In conversation with:


Andy Hardy, Chief Executive of University Hospitals Coventry and Warwickshire

What does your job involve and how does being a Chief Executive differ from being a director of finance?

My job is Chief Executive of University Hospitals Coventry and Warwickshire which means I have overall accountability for the running of two hospitals - the University Hospital in Coventry and the Hospital of Saint Cross in Rugby. I’m accountable for that to the Secretary of State and we are monitored by our regulator, NHS Improvement, to check we do the best we can do for our patients and to ensure that it's done with good governance and provides good value for money. It's also very important in terms of the staff, we have 8,500 members of staff and we want this to be a good place to work. 

There are two principal differences in being a Chief Executive. One is that the spotlight is increased on you as an individual. So what you say, what you don't say, how you say things and your body language are under much more scrutiny. What you choose to do or don't do in terms of meetings you go to, whether it’s internal or external is much more scrutinised. 

Secondly people, particularly those who are external to the organisation, think you know everything about the organisation. So you could be in a meeting and someone might ask “Do you know what happened in ward 20 last Friday afternoon?” Well of course you can't possibly know everything that goes on and I have to be honest with people about that. 

I suppose the final thing is that you are seen as an ambassador for the organisation - I think they are the three big differences.

What are your proudest professional moments?

Two spring to mind, firstly when I first became a Chief Finance Officer (CFO) I was very proud of the senior team I put in place. The team consisted of four associate directors - two have gone on to be CFOs themselves and the other two haven’t become CFOs only because it's not what they wanted to do. I think a key job as a leader is to get great people around you and form great teams, that was a great team and I think that was reflected in the two that did become CFO's.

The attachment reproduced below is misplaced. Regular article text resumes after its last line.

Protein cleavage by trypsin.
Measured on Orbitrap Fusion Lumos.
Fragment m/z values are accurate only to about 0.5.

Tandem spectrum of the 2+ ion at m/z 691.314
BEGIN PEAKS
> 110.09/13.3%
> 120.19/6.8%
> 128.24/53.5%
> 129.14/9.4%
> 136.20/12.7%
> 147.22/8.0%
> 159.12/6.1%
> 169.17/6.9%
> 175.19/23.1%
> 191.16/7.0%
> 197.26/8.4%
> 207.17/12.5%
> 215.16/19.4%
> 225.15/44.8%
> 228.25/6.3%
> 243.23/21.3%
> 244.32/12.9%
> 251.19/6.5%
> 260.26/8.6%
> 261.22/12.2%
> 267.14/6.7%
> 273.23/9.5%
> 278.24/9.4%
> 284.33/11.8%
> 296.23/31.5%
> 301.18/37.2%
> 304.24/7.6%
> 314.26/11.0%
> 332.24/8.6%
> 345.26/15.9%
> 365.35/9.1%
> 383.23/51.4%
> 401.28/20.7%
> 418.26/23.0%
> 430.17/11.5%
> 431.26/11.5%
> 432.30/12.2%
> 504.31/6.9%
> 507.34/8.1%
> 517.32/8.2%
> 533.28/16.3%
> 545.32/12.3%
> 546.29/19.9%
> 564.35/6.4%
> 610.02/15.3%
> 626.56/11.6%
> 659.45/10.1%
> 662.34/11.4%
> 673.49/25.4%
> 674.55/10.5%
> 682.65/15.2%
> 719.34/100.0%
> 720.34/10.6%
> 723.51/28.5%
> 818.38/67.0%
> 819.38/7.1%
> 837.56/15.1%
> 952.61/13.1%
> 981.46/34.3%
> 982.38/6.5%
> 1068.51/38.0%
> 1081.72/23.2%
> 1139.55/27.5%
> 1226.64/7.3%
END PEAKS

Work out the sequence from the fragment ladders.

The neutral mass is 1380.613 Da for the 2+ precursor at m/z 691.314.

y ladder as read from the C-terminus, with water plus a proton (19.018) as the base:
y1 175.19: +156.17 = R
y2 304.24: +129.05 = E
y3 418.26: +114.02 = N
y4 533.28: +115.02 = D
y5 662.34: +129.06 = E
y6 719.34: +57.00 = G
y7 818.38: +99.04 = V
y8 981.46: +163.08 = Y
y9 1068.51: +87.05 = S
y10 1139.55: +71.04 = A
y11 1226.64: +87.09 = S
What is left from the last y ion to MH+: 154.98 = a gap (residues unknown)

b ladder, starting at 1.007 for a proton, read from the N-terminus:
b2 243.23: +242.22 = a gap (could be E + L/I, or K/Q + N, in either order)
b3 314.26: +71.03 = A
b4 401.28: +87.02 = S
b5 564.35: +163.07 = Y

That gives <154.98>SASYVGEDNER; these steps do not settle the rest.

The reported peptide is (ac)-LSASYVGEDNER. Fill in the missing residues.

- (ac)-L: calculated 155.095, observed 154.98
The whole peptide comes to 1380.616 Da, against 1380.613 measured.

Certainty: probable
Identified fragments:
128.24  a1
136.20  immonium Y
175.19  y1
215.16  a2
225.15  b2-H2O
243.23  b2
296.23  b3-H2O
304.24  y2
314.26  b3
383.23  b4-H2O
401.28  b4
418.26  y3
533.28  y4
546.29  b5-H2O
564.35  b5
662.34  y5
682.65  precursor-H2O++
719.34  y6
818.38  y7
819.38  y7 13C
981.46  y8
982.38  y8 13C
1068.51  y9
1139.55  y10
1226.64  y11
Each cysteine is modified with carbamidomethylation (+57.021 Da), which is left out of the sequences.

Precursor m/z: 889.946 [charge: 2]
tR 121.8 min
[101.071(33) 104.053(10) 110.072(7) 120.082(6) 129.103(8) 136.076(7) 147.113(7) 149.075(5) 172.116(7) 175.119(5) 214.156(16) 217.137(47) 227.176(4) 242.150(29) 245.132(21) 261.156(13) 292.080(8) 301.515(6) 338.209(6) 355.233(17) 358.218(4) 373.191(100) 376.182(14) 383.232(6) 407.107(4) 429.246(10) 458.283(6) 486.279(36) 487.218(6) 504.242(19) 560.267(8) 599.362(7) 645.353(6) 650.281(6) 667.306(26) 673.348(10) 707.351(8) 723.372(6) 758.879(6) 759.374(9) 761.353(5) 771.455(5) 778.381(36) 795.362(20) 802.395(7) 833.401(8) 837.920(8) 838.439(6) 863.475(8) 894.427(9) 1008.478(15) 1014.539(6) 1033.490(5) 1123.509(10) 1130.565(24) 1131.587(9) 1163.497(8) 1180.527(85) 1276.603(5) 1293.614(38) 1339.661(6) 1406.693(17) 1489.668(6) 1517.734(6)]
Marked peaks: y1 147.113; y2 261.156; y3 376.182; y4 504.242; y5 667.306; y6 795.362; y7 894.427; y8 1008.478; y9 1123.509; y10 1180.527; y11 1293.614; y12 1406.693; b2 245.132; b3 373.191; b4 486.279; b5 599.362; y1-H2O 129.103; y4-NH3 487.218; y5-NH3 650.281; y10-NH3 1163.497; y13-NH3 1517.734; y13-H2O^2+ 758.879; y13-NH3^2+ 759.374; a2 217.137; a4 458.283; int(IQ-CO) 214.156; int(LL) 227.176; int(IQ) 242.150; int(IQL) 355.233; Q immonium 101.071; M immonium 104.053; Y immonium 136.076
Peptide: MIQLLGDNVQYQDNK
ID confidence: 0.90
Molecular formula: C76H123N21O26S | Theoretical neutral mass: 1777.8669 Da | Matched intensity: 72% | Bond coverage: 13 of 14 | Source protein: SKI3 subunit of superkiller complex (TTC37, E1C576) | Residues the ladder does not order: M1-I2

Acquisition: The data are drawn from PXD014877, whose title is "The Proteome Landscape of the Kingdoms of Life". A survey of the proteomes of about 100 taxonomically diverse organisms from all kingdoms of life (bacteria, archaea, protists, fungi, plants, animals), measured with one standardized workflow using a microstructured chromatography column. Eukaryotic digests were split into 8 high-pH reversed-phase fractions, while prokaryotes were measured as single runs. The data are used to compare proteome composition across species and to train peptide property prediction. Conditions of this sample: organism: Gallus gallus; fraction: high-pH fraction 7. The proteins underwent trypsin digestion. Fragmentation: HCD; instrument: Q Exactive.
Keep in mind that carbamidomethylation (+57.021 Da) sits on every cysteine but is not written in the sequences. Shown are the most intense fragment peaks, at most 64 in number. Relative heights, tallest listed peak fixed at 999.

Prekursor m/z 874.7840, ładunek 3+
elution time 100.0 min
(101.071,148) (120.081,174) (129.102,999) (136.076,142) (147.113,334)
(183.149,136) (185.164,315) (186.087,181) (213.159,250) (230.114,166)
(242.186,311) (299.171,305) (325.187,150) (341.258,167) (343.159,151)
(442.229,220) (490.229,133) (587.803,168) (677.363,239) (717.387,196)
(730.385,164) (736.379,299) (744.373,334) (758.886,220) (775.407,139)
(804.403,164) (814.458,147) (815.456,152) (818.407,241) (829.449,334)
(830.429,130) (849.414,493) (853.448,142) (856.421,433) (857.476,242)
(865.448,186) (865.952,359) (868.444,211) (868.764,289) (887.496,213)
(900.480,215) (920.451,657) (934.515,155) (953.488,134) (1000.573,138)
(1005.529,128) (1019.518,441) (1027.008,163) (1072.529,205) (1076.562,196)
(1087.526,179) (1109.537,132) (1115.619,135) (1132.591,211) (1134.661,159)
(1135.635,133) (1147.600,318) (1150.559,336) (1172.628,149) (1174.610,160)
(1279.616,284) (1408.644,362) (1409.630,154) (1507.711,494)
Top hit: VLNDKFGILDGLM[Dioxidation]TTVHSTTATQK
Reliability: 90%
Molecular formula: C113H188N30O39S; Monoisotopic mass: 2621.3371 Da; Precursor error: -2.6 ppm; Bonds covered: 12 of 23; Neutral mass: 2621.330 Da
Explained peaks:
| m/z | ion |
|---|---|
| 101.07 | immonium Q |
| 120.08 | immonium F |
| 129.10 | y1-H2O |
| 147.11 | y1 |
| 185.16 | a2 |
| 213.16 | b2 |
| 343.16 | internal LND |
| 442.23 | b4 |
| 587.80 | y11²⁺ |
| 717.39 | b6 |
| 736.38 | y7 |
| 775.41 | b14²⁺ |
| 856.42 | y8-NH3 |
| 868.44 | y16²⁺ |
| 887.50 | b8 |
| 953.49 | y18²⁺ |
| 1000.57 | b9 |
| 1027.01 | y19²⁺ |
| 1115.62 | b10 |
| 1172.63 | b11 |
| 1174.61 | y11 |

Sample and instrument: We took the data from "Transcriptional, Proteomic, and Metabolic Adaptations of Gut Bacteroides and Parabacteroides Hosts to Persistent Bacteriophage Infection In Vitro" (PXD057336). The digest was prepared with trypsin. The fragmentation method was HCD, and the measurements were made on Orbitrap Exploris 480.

Secondly, being appointed into the role I’m in now and being six years in now as CEO. It's very important to me that I’m a working for a hospital that serves a population from which I come - I was born in the neighbouring town and I live there now. I see this as a public service to my community, so I’m very proud of that.

What are the biggest challenges facing leaders in the NHS?

I think there are a number of massive challenges facing leaders in the NHS at the moment. We have ever-increasing expectations by the public and rightly so. That’s against a backdrop of technology and innovation which means we can develop more things for people who are ill and need our services but that there is also the factor of there being a finite level of resources. This makes me ask “How do we make sure we do the best we can with every pound of public money?”

We are facing ever-increasing workforce challenges. How do we make sure we've got the right workforce, not just numbers but the right skills in place constantly? As we change models of care, the nature of the workforce will change so I ask “How do we make sure people have skills that are interchangeable and can change over time?”

Thirdly, of course is politics. We're all public servants, so how do we both serve our politicians but also at the same time be in a position where we can challenge them about what is actually right or wrong in the health service and what can and can't be done?

How can CIPFA support NHS finance professionals in these challenging times?

Professional bodies have an important role to play in these times. One of the great things about being a finance professional is that we have values, disciplines and standards; we have so much to offer the NHS when we bring those aspects. One thing that CIPFA can do is to really support individuals if they are going through times where they feel that they are being moved to positions where they have to compromise on some of those things. CIPFA can be a voice for the profession saying that those things cannot be compromised – this is important for the good of the public that we serve.

What do you hope to achieve as the new health and integration faculty Board Chair?

I think that as has been witnessed by the new STP initial plans one of the things we've got to do better as a health service and working alongside social care is work better together. Integration is key to that and is possible without changing organisations. We have got to be effective in every pound we use as I mentioned earlier, we know we are inefficient at many of our touch points between organisations, both within health and within social care and then right across that border. Throughout the country there are some fantastic examples and one of the things that I really hope to do as part of the Board is look at ‘what great looks like’ and see how we can spread that across the NHS and social care.